The right to join with fellow citizens in protest or peaceful assembly is critical to a functioning democracy. But it is also unfortunately true that governments and police can violate this right – through the use of mass arrests, illegal use of force, criminalization of protest, and other means intended to thwart free public expression.
Standing up for your right to protest can be challenging, especially when demonstrations are met with violence. But knowing your rights is the most powerful weapon you have against police abuse. Read on to learn what you need to know before heading out to exercise your constitutionally protected right to protest.
Can my free speech be restricted because of what I say—even if it is controversial?
No. The First Amendment prohibits restrictions based on the content of speech. However, this does not mean that the Constitution completely protects all types of free speech activity in every circumstance. Police and government officials are allowed to place certain nondiscriminatory and narrowly drawn "time, place and manner" restrictions on the exercise of First Amendment rights. Any such restrictions must apply to all speech regardless of its point of view.
Generally, all types of expression are constitutionally protected in traditional "public forums" such as streets, sidewalks and parks. In addition, your speech activity may be permitted to take place at other public locations that the government has opened up to similar speech activities, such as the plazas in front of government buildings.
Not usually. However, certain types of events require permits. Generally, these events are:
- A march or parade that does not stay on the sidewalk, and other events that require blocking traffic or street closure
- A large rally requiring the use of sound amplifying devices; or
- A rally at certain designated parks or plazas
If marchers stay on the sidewalks and obey traffic and pedestrian signals, their activity is constitutionally protected even without a permit. Marchers may be required to allow enough space on the sidewalk for normal pedestrian traffic and may not maliciously obstruct or detain passers-by.
Yes. You may approach pedestrians on public sidewalks with leaflets, newspapers, petitions and solicitations for donations without a permit. You may also be allowed to set up a table for this purpose, but a permit may be required to do so. These types of free speech activities are legal as long as entrances to buildings are not blocked and passers-by are not physically blocked or maliciously detained.
Yes, and this is also an activity for which a permit is not required. However, picketing must be done in an orderly, non-disruptive fashion so that pedestrians can pass by and entrances to buildings are not blocked.
Some local governments have required a fee as a condition of exercising free speech rights, such as application fees, security deposits for clean-up, or charges to cover overtime police costs. Charges that cover actual administrative costs have been permitted by some courts. However, if the costs are greater because an event is controversial (or a hostile crowd is expected)—such as requiring a large insurance policy—then the courts will not permit it. Also, regulations with financial requirements should include a waiver for groups that cannot afford the charge, so that even grassroots organizations can exercise their free speech rights. Therefore, a group without significant financial resources should not be prevented from engaging in a march simply because it cannot afford the charges the City would like to impose.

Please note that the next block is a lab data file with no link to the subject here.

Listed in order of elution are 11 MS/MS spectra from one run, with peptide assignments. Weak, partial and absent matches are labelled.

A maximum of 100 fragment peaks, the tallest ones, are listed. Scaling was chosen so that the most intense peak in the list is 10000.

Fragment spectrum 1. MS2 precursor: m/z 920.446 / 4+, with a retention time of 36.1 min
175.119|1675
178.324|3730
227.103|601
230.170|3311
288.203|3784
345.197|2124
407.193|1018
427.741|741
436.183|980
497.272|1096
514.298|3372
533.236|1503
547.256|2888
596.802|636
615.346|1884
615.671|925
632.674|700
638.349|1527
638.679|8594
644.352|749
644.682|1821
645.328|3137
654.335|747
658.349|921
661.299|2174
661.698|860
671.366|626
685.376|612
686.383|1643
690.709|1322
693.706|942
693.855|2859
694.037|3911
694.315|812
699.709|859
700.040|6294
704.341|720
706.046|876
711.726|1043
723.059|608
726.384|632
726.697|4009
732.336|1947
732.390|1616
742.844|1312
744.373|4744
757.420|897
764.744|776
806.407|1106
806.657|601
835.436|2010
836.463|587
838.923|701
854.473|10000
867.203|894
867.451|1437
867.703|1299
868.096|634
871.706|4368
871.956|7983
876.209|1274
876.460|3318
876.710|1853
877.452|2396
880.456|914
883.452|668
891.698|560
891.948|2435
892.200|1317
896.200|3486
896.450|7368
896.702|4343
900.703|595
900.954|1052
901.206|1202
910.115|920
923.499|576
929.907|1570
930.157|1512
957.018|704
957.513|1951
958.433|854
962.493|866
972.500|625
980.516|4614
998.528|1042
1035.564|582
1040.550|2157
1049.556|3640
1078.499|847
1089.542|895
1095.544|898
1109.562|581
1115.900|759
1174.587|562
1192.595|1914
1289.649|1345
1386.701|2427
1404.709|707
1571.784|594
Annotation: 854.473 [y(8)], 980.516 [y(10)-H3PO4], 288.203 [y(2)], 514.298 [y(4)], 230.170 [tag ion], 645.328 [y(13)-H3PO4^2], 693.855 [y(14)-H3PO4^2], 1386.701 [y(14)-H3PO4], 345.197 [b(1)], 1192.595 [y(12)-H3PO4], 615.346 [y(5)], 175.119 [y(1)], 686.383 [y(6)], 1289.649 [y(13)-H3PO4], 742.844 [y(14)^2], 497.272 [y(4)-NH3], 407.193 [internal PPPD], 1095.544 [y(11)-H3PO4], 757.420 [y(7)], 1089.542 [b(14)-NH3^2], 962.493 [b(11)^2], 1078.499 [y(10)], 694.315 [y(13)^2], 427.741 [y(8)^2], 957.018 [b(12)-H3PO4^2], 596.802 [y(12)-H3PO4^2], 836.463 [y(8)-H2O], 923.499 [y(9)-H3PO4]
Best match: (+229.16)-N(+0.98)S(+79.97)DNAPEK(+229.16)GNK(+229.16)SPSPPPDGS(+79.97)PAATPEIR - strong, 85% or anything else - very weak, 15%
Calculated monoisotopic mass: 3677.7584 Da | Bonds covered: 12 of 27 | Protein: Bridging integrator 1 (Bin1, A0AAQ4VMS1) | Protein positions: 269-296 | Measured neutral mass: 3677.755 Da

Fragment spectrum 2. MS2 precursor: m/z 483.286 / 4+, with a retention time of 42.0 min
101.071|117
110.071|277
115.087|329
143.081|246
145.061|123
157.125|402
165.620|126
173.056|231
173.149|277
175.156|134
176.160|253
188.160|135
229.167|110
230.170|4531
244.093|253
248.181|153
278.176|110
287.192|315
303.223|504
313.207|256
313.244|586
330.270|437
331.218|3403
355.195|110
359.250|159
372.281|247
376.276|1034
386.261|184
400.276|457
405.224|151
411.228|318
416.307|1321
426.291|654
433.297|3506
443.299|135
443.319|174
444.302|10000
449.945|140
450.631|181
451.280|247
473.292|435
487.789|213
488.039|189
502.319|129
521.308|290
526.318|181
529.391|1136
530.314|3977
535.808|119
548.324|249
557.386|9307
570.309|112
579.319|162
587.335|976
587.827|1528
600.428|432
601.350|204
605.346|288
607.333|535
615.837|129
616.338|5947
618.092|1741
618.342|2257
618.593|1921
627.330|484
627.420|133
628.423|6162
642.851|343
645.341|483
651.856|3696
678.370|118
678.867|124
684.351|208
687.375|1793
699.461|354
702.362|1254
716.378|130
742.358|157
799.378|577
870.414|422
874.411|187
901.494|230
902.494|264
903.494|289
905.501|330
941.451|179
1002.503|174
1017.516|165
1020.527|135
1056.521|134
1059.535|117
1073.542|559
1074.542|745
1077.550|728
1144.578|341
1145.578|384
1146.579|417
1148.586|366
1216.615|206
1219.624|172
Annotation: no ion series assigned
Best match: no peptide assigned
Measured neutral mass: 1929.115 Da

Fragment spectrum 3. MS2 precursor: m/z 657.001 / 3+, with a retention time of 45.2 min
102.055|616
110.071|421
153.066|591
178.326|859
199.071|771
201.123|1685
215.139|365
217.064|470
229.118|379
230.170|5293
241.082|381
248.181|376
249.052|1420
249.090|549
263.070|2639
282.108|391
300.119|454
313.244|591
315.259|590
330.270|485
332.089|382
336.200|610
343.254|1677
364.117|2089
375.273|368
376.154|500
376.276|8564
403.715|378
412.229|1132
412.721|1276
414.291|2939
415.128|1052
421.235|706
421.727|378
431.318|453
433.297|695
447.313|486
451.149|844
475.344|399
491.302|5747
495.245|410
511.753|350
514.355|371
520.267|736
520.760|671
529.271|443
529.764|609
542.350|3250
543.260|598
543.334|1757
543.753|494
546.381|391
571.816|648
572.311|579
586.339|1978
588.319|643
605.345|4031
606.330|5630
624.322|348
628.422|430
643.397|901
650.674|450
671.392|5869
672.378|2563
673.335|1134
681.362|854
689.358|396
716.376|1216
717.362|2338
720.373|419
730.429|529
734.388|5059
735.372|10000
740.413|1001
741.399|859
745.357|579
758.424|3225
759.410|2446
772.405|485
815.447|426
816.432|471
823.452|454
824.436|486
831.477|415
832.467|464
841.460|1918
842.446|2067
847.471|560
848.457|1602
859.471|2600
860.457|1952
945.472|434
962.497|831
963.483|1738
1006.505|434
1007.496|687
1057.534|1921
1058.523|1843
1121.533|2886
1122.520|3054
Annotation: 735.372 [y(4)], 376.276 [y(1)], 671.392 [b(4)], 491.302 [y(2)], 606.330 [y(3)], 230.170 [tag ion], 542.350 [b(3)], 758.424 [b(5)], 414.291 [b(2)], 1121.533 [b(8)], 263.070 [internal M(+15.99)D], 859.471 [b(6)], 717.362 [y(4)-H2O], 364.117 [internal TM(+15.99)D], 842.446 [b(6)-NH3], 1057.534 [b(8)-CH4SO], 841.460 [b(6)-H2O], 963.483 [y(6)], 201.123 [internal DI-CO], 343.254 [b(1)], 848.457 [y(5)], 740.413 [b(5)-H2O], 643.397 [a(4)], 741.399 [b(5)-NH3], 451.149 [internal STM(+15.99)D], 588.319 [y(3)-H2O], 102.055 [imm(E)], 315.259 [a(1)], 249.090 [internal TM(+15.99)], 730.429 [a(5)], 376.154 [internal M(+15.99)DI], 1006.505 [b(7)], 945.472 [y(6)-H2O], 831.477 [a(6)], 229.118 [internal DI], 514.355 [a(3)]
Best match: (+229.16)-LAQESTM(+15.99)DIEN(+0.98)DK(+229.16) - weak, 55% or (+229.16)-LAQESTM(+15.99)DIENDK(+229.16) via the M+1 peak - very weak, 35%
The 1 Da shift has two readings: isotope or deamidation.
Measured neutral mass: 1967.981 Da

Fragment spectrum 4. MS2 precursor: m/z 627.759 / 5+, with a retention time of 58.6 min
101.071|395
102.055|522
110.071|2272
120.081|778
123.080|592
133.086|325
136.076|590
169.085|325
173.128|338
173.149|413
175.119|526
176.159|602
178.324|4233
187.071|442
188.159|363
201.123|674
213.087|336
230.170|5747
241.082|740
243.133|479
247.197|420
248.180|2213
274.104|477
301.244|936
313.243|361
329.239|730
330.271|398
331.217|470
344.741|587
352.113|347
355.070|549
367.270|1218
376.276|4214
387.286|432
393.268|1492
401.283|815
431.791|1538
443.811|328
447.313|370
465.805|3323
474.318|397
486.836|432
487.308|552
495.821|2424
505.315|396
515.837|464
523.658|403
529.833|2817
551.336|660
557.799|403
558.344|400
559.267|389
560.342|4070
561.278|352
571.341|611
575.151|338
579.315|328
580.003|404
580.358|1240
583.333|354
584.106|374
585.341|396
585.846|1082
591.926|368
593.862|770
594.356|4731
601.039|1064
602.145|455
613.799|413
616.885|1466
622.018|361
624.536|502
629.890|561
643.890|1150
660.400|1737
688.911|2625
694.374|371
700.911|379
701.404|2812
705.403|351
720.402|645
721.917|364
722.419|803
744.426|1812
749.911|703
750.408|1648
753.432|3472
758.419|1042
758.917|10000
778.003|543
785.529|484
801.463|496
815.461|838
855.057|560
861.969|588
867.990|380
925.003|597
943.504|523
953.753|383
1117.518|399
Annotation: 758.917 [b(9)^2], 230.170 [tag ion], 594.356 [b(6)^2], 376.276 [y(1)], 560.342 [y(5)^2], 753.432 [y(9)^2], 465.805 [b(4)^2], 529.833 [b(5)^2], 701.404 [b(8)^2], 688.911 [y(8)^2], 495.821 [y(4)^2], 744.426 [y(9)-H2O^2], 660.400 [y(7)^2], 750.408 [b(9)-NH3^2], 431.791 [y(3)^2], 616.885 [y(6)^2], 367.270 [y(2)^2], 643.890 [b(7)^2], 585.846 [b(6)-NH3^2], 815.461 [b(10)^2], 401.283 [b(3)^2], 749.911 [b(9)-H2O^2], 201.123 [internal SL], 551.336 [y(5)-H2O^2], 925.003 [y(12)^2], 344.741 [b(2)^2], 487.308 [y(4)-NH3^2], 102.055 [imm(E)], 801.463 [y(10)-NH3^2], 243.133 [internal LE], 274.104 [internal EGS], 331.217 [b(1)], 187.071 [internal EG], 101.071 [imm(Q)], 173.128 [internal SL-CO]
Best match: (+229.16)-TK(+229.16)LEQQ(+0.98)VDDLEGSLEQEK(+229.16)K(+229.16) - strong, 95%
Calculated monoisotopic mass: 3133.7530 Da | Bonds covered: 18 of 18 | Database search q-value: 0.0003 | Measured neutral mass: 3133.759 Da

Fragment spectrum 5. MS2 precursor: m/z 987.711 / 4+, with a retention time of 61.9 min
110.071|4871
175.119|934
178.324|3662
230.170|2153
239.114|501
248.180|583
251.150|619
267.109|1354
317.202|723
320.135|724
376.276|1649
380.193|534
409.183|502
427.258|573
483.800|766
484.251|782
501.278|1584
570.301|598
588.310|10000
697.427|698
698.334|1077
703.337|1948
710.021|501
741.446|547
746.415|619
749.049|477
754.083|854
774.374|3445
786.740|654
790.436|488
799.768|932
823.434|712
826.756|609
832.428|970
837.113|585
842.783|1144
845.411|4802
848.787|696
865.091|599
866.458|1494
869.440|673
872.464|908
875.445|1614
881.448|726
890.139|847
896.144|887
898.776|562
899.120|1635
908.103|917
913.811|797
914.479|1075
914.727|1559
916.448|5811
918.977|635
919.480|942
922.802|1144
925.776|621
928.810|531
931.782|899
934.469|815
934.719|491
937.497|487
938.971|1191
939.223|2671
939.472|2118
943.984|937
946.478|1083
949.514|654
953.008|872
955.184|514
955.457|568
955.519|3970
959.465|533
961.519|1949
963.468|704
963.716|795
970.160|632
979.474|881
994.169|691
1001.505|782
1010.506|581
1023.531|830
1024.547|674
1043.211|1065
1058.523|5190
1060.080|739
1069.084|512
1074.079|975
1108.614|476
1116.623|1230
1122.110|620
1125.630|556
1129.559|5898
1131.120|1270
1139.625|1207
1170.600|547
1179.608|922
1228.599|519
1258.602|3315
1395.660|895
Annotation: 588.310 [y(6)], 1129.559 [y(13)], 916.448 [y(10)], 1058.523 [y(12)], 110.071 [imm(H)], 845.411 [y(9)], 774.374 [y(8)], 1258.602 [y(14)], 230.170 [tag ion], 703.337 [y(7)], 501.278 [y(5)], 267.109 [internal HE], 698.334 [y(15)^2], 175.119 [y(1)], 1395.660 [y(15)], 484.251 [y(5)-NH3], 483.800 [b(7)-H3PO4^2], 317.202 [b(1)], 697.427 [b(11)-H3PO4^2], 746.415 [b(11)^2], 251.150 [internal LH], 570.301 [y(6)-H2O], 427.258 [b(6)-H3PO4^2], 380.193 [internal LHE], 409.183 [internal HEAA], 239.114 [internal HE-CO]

Yes. Although counter-demonstrators should not be allowed to physically disrupt the event they are protesting, they do have the right to be present and to voice their displeasure. Police are permitted to keep two antagonistic groups separated but should allow them to be within the general vicinity of one another.
Yes. The government cannot discriminate against activities because of the controversial content of the message. Thus, if you can show that similar events to yours have been permitted in the past (such as a Veterans or Memorial Day parade), then that is an indication that the government is involved in selective enforcement if they are not granting you a permit.
The First Amendment covers all forms of communication including music, theater, film and dance. The Constitution also protects actions that symbolically express a viewpoint. Examples of these symbolic forms of speech include wearing masks and costumes or holding a candlelight vigil. However, symbolic acts and civil disobedience that involve illegal conduct may be outside the realm of constitutional protections and can sometimes lead to arrest and conviction. For example, while sitting in a road may be expressing a political opinion, the act of blocking traffic may lead to criminal punishment.
It rarely does any good to argue with a street patrol officer. Ask to talk to a supervisor and explain your position to him or her. Point out that you are not disrupting anyone else's activity and that the First Amendment protects your actions. If you do not obey an officer, you might be arrested and taken from the scene.